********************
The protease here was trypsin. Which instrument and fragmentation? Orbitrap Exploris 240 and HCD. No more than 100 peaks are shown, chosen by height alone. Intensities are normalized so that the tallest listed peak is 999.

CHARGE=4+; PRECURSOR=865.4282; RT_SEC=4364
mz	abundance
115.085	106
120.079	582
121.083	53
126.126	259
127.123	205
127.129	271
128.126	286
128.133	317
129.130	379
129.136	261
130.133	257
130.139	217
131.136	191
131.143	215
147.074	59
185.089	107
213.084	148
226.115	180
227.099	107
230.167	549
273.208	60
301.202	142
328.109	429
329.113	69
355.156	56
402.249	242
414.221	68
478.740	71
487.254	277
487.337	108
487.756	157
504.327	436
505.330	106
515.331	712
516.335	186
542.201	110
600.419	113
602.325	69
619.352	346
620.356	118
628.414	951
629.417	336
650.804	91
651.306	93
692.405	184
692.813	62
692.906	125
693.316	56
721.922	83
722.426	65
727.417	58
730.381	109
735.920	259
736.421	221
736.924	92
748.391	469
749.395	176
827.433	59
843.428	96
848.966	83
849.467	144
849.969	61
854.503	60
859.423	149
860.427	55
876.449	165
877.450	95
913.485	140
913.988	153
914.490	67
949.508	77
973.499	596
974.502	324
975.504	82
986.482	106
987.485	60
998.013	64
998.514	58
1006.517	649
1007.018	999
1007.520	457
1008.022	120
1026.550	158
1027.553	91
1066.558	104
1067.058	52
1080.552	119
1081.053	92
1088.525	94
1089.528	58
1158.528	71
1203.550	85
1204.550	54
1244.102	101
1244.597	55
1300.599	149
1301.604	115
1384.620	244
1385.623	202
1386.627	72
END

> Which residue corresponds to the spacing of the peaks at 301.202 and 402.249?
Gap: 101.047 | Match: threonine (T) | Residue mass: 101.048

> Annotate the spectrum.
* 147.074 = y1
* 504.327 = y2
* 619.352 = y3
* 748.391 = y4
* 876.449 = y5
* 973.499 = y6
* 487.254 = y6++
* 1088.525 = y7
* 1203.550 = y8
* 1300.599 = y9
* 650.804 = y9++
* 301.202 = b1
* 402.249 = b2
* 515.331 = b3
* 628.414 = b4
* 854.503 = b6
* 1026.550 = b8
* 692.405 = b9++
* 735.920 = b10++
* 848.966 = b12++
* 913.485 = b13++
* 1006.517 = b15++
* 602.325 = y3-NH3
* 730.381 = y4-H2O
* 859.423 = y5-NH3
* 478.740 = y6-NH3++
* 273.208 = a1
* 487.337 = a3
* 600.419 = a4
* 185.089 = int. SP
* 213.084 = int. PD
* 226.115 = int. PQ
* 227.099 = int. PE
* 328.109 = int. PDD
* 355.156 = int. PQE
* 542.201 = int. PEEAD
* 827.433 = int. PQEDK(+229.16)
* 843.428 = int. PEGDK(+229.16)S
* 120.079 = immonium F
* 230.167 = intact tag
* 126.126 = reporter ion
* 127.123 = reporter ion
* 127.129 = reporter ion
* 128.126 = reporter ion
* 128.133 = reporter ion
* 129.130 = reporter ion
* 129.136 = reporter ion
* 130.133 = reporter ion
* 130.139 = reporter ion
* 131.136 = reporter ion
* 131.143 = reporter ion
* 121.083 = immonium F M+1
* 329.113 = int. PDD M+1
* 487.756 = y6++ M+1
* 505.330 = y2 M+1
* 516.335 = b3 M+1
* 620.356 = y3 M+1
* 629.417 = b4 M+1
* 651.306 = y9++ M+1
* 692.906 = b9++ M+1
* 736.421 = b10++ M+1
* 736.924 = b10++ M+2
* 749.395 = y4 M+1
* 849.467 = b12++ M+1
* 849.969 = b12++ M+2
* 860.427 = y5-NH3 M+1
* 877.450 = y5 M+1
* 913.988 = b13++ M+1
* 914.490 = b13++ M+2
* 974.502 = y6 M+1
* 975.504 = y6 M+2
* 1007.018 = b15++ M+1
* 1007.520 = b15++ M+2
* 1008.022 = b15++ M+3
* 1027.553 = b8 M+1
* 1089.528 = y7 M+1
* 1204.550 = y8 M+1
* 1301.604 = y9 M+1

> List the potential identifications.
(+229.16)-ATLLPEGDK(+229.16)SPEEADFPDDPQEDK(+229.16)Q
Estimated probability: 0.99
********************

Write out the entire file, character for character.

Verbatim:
The protease here was trypsin. Which instrument and fragmentation? Orbitrap Exploris 240 and HCD. No more than 100 peaks are shown, chosen by height alone. Intensities are normalized so that the tallest listed peak is 999.

CHARGE=4+; PRECURSOR=865.4282; RT_SEC=4364
mz	abundance
115.085	106
120.079	582
121.083	53
126.126	259
127.123	205
127.129	271
128.126	286
128.133	317
129.130	379
129.136	261
130.133	257
130.139	217
131.136	191
131.143	215
147.074	59
185.089	107
213.084	148
226.115	180
227.099	107
230.167	549
273.208	60
301.202	142
328.109	429
329.113	69
355.156	56
402.249	242
414.221	68
478.740	71
487.254	277
487.337	108
487.756	157
504.327	436
505.330	106
515.331	712
516.335	186
542.201	110
600.419	113
602.325	69
619.352	346
620.356	118
628.414	951
629.417	336
650.804	91
651.306	93
692.405	184
692.813	62
692.906	125
693.316	56
721.922	83
722.426	65
727.417	58
730.381	109
735.920	259
736.421	221
736.924	92
748.391	469
749.395	176
827.433	59
843.428	96
848.966	83
849.467	144
849.969	61
854.503	60
859.423	149
860.427	55
876.449	165
877.450	95
913.485	140
913.988	153
914.490	67
949.508	77
973.499	596
974.502	324
975.504	82
986.482	106
987.485	60
998.013	64
998.514	58
1006.517	649
1007.018	999
1007.520	457
1008.022	120
1026.550	158
1027.553	91
1066.558	104
1067.058	52
1080.552	119
1081.053	92
1088.525	94
1089.528	58
1158.528	71
1203.550	85
1204.550	54
1244.102	101
1244.597	55
1300.599	149
1301.604	115
1384.620	244
1385.623	202
1386.627	72
END

> Which residue corresponds to the spacing of the peaks at 301.202 and 402.249?
Gap: 101.047 | Match: threonine (T) | Residue mass: 101.048

> Annotate the spectrum.
* 147.074 = y1
* 504.327 = y2
* 619.352 = y3
* 748.391 = y4
* 876.449 = y5
* 973.499 = y6
* 487.254 = y6++
* 1088.525 = y7
* 1203.550 = y8
* 1300.599 = y9
* 650.804 = y9++
* 301.202 = b1
* 402.249 = b2
* 515.331 = b3
* 628.414 = b4
* 854.503 = b6
* 1026.550 = b8
* 692.405 = b9++
* 735.920 = b10++
* 848.966 = b12++
* 913.485 = b13++
* 1006.517 = b15++
* 602.325 = y3-NH3
* 730.381 = y4-H2O
* 859.423 = y5-NH3
* 478.740 = y6-NH3++
* 273.208 = a1
* 487.337 = a3
* 600.419 = a4
* 185.089 = int. SP
* 213.084 = int. PD
* 226.115 = int. PQ
* 227.099 = int. PE
* 328.109 = int. PDD
* 355.156 = int. PQE
* 542.201 = int. PEEAD
* 827.433 = int. PQEDK(+229.16)
* 843.428 = int. PEGDK(+229.16)S
* 120.079 = immonium F
* 230.167 = intact tag
* 126.126 = reporter ion
* 127.123 = reporter ion
* 127.129 = reporter ion
* 128.126 = reporter ion
* 128.133 = reporter ion
* 129.130 = reporter ion
* 129.136 = reporter ion
* 130.133 = reporter ion
* 130.139 = reporter ion
* 131.136 = reporter ion
* 131.143 = reporter ion
* 121.083 = immonium F M+1
* 329.113 = int. PDD M+1
* 487.756 = y6++ M+1
* 505.330 = y2 M+1
* 516.335 = b3 M+1
* 620.356 = y3 M+1
* 629.417 = b4 M+1
* 651.306 = y9++ M+1
* 692.906 = b9++ M+1
* 736.421 = b10++ M+1
* 736.924 = b10++ M+2
* 749.395 = y4 M+1
* 849.467 = b12++ M+1
* 849.969 = b12++ M+2
* 860.427 = y5-NH3 M+1
* 877.450 = y5 M+1
* 913.988 = b13++ M+1
* 914.490 = b13++ M+2
* 974.502 = y6 M+1
* 975.504 = y6 M+2
* 1007.018 = b15++ M+1
* 1007.520 = b15++ M+2
* 1008.022 = b15++ M+3
* 1027.553 = b8 M+1
* 1089.528 = y7 M+1
* 1204.550 = y8 M+1
* 1301.604 = y9 M+1

> List the potential identifications.
(+229.16)-ATLLPEGDK(+229.16)SPEEADFPDDPQEDK(+229.16)Q
Estimated probability: 0.99